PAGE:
Myer, 15, is happily scooping out 31 flavors of ice cream and making a decent wage to help her save up for that teen dream of getting a car.
Though she finally found employment at the new Baskin-Robbins on Prater Way and McCarran Boulevard, Myer said the job search took her a long while and that competition was tough. But Myer, who will attend Truckee Meadows Community College High School as a junior in the fall, had an advantage over other teens: She had already worked three jobs and garnered valuable work experience.
In June, the school bell rang and students were set free. Thousands of local teens are now out of high school for the summer and many may be looking for local summer jobs. Unfortunately, those students jumped head first into a job pool that finds 11.3 percent of Nevada’s adult population in the same jobless boat.
The major onslaught of those seeking summer employment starts in July, according to the Bureau of Labor Statistics and the U.S. Department of Labor.
The bureau reports that this July spike rocketed the youth labor force by 3.1 million to a total of 24.4 million in July last year.
But that same report also claimed that summer jobs were a reality last year.
In all, the number of employed youth ages 16 to 24 jumped from 1.9 million to 21.0 million last year, according to federal government statistics.
Logic dictates that the infusion of an age-qualified work force might make unemployment numbers spike. But according to the BLS, these seasonal fluctuations are smoothed over by a little numbers game.
A spokesman from the bureau’s west coast office pointed to the June Unemployment Situation Report, which explains the seasonal adjustment technique.
“These adjustments make non-seasonal developments, such as declines in economic activity or increases in the participation of women in the labor force, easier to spot,” the report states. “For example, the large number of youth entering the labor force each June is likely to obscure any other changes that have taken place relative to May, making it difficult to determine if the level of economic activity has risen or declined.”
Nationally, unemployment among youth ages 16 to 25 jumped 55 percent from April 2008 to July 2008, according to the bureau.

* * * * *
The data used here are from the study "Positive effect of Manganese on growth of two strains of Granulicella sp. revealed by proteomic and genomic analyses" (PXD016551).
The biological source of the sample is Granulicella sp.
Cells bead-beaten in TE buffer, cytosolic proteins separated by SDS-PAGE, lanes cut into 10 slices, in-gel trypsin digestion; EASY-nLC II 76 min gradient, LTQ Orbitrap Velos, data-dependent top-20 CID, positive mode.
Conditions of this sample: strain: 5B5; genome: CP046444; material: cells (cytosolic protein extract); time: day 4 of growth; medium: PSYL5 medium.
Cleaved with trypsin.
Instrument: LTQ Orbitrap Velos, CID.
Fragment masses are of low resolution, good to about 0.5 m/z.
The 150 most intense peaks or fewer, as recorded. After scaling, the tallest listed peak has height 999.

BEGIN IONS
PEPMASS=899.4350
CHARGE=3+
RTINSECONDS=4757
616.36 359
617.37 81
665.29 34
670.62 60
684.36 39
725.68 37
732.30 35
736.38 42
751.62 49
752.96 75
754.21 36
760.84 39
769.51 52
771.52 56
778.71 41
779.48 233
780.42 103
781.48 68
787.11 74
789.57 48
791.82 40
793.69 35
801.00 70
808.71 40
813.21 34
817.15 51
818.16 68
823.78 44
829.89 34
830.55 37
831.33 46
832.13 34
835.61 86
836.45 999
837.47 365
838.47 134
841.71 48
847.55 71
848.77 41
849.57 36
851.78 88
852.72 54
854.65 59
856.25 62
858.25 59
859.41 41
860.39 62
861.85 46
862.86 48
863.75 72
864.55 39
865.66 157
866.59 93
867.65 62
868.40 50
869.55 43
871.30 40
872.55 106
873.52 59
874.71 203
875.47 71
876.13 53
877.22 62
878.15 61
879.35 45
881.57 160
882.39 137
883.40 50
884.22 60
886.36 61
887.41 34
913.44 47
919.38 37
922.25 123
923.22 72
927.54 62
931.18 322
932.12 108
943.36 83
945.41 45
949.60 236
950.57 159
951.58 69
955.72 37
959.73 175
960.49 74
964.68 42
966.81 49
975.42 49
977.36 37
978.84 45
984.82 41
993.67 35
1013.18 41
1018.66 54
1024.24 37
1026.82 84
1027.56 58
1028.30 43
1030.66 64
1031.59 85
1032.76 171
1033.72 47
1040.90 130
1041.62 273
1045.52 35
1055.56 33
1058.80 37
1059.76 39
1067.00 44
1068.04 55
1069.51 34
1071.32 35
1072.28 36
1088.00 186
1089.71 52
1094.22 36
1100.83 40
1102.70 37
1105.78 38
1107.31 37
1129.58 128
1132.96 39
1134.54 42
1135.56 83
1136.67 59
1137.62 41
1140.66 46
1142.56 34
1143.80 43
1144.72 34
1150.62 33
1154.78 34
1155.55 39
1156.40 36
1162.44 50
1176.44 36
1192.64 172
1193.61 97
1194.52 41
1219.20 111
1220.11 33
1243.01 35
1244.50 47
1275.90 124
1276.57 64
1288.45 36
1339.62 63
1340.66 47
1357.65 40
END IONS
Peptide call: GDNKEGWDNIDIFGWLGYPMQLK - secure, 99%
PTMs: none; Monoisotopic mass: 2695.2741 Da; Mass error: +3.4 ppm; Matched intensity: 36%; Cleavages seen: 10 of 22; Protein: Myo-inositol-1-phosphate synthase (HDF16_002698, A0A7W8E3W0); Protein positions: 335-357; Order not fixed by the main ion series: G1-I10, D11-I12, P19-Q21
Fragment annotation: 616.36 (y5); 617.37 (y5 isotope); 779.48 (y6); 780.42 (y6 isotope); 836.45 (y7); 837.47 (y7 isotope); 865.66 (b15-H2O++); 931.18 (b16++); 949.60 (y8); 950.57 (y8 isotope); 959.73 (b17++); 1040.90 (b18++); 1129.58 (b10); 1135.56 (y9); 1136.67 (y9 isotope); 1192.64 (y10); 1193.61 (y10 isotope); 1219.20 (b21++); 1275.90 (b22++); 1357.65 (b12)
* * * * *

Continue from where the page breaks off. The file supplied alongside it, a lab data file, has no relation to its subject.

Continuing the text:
Local numbers for unemployed youth this summer are not collected by the bureau, but Myer knows she is fortunate to defy the trends, even of those from recent years.
Last summer, she worked two jobs: one as a kitchen runner at Wild Waters in Sparks and another taking care of farm animals in the barn of Great Basin Adventure Park in Reno.
But her position at Great Basin Adventure Park was the one she really wanted and she had fun working with the animals.
Myer said she definitely noticed a surge in the number of applications for all jobs between last year and this year.
“At Great Basin, there were 80 applicants and they only hired six new people,” she said.
She went to the Legends at Sparks Marina’s job fair at John Ascuaga’s Nugget in April, where thousands lined up around the hotel-casino for 700 jobs and where older, more experienced adults were vying for work.
“It was really crazy,” she said. “My friends and I went back in the afternoon when it was dying down.”
Baskin-Robbins owner Pamela Culbertson said she received about 500 applications this summer.
“I had teens coming in every day and I can’t hire all those people, but I did hire a few, including two college students and (Myer),” she said.
The young person’s attitude can make all the difference in allowing them to stay on staff, she said.
“I’ve got a few of them looking for job experience. One of them said they think they could be really good here and hope they get a good reference and I think that was pretty mature for a kid to say,” Culbertson said. “I had another kid who was always trying to get weekends off and I had to ask them, ‘Do you want a job or not?’ ”
Occasionally, she’s had the teen who has outright complained about their schedules and got “in her face,” during their employment and after she fired them, she said.
“I give them a couple of chances and explain what I expect,” she said. “Two of them sent me nasty e-mails afterward and I thought, ‘Wow, I never would have done that at their age.’ ”
She attributes changing teen attitudes about work to adults making excuses for their kids, but also noted that not all youth gripe about their jobs. She even provides incentives, like gift cards for Starbucks or the movies for doing good work.
“It’s a motivator and I believe in rewards for good behavior,” she said.
Myer, like many teens, is hoping to save up for a car and understands she has to be willing to put in the effort to get what she wants. She also said she prefers summer work to having nothing to do around the house while school’s out.
“I don’t like just sitting around,” she said. “I want to be proactive.”